2014-03-21 23:20:28 8 Comments

Does std::make_unique have any efficiency benefits like std::makes_shared?

Compared to manually constructing std::unique_ptr:

std::make_unique<int>(1);         // vs
std::unique_ptr<int>(new int(1));


@Volodymyr Lashko 2017-07-20 09:16:18

A reason why you would have to use std::unique_ptr(new A()) or std::shared_ptr(new A()) directly instead of std::make_*() is being unable to access the constructor of class A outside of current scope.

@bames53 2014-03-21 23:31:48

The motivation behind make_unique is primarily two-fold:

  • make_unique is safe for creating temporaries, whereas with explicit use of new you have to remember the rule about not using unnamed temporaries.

    foo(make_unique<T>(), make_unique<U>()); // exception safe
    foo(unique_ptr<T>(new T()), unique_ptr<U>(new U())); // unsafe*
  • The addition of make_unique finally means we can tell people to 'never' use new rather than the previous rule to "'never' use new except when you make a unique_ptr".

There's also a third reason:

  • make_unique does not require redundant type usage. unique_ptr<T>(new T()) -> make_unique<T>()

None of the reasons involve improving runtime efficiency the way using make_shared does (due to avoiding a second allocation, at the cost of potentially higher peak memory usage).

* It is expected that C++17 will include a rule change that means that this is no longer unsafe. See C++ committee papers P0400R0 and P0145R3.

@Timothy Shields 2014-03-21 23:32:36

It would make more sense to say std::unique_ptr and std::shared_ptr are why we can tell people to "never use new."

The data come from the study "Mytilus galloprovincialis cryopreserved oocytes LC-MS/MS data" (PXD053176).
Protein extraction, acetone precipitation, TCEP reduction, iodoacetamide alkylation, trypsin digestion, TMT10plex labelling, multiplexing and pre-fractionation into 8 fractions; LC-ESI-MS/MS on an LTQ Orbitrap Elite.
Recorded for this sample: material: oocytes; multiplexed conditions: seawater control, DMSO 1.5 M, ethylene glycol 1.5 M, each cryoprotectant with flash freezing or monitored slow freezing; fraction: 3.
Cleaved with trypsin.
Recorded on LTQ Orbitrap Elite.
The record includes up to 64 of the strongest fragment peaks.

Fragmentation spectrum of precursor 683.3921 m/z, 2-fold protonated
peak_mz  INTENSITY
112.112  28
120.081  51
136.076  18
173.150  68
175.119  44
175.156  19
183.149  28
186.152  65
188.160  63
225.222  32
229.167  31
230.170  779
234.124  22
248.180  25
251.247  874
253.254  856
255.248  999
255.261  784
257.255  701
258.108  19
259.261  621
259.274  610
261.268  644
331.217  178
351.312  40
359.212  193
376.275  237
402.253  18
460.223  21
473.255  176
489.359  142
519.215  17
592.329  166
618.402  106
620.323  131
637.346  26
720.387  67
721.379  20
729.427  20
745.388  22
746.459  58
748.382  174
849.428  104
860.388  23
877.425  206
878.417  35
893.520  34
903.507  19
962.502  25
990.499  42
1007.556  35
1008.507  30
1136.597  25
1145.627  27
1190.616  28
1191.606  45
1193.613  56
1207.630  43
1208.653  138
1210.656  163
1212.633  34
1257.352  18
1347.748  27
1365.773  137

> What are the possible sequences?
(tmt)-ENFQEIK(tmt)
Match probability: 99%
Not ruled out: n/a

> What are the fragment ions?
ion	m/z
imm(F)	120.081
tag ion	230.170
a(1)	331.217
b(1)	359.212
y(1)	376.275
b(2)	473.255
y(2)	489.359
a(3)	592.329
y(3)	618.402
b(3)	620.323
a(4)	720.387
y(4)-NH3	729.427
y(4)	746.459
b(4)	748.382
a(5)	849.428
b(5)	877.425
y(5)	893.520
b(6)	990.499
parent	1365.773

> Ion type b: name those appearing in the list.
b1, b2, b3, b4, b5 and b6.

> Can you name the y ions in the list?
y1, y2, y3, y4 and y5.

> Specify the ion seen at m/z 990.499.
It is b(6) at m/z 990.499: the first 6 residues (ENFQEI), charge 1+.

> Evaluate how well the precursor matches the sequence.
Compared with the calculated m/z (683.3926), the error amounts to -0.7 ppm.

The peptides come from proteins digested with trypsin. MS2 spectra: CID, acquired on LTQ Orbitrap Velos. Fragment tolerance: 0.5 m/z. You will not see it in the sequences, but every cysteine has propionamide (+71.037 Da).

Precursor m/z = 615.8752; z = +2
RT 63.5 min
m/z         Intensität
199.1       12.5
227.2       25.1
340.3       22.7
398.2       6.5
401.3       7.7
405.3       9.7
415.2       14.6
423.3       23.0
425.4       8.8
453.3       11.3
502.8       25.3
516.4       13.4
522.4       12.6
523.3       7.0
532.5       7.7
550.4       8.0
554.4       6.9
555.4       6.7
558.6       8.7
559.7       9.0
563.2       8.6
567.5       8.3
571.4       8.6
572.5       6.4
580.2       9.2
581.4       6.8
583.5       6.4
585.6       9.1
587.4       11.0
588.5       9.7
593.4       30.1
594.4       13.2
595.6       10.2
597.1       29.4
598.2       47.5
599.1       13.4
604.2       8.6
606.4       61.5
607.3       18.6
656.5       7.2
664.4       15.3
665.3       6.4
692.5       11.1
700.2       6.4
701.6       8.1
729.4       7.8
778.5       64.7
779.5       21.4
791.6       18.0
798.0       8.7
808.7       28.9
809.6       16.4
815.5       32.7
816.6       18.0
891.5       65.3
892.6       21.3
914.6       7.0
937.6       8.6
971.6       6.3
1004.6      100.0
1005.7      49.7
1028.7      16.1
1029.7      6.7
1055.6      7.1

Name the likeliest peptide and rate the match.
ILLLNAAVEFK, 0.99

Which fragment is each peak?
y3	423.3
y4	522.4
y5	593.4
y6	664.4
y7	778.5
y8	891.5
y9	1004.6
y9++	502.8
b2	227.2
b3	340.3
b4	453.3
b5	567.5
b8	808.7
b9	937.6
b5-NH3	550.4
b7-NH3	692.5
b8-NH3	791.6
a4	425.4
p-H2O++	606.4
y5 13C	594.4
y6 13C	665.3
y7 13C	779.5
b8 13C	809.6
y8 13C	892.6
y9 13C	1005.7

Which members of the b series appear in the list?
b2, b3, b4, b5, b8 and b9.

@bames53 2014-03-21 23:34:27

@TimothyShields Yeah, that's what I mean. It's just that in C++11 we have make_shared and so make_unique is the final piece that was previously missing.

@Dan Nissenbaum 2016-03-03 14:23:41

Any way you could mention briefly, or link to, the reason for not using unnamed temporaries?

@Dan Nissenbaum 2016-03-03 14:35:42

Actually, from, I've got it... From that answer, consider the following function call f: f(unique_ptr<T>(new T), function_that_can_throw()); - to quote the answer: The compiler is allowed to call (in order): new T, function_that_can_throw(), unique_ptr<T>(...). Obviously if function_that_can_throw actually throws then you leak. make_unique prevents this case. So, my question is answered.

@Daniel 2016-08-18 22:04:25

@bames53 Unfortunately there is still need to use raw new if you want to pass a custom facet to std::locale (overload 7).

@tambre 2017-04-21 07:02:49

@bames53 Have there been any news regarding the footnote?

@bames53 2017-04-21 12:42:39

@tambre The linked papers are part of the C++17 draft, and there shouldn't be any significant changes between now and publication later this year. Clang already implements these rules. It's not clear from gcc's status page if they do or not yet.

@Passer By 2017-07-05 17:25:39

Took a really long time to see why it is now safe, but yeah it is. BTW thanks for updating your answer

@Timothy Shields 2014-03-21 23:25:22

std::make_unique and std::make_shared are there for two reasons:

  1. So that you don't have to explicitly list the template type arguments.
  2. Additional exception safety over using std::unique_ptr or std::shared_ptr constructors. (See the Notes section here.)

It's not really about runtime efficiency. There is the bit about the control block and the T being allocated all at once, but I think that's more a bonus and less a motivation for these functions to exist.

@0x499602D2 2014-03-21 23:26:56

They're also there for exception-safety.

@Timothy Shields 2014-03-21 23:27:33

@0x499602D2 And that, good addition. This page talks about that.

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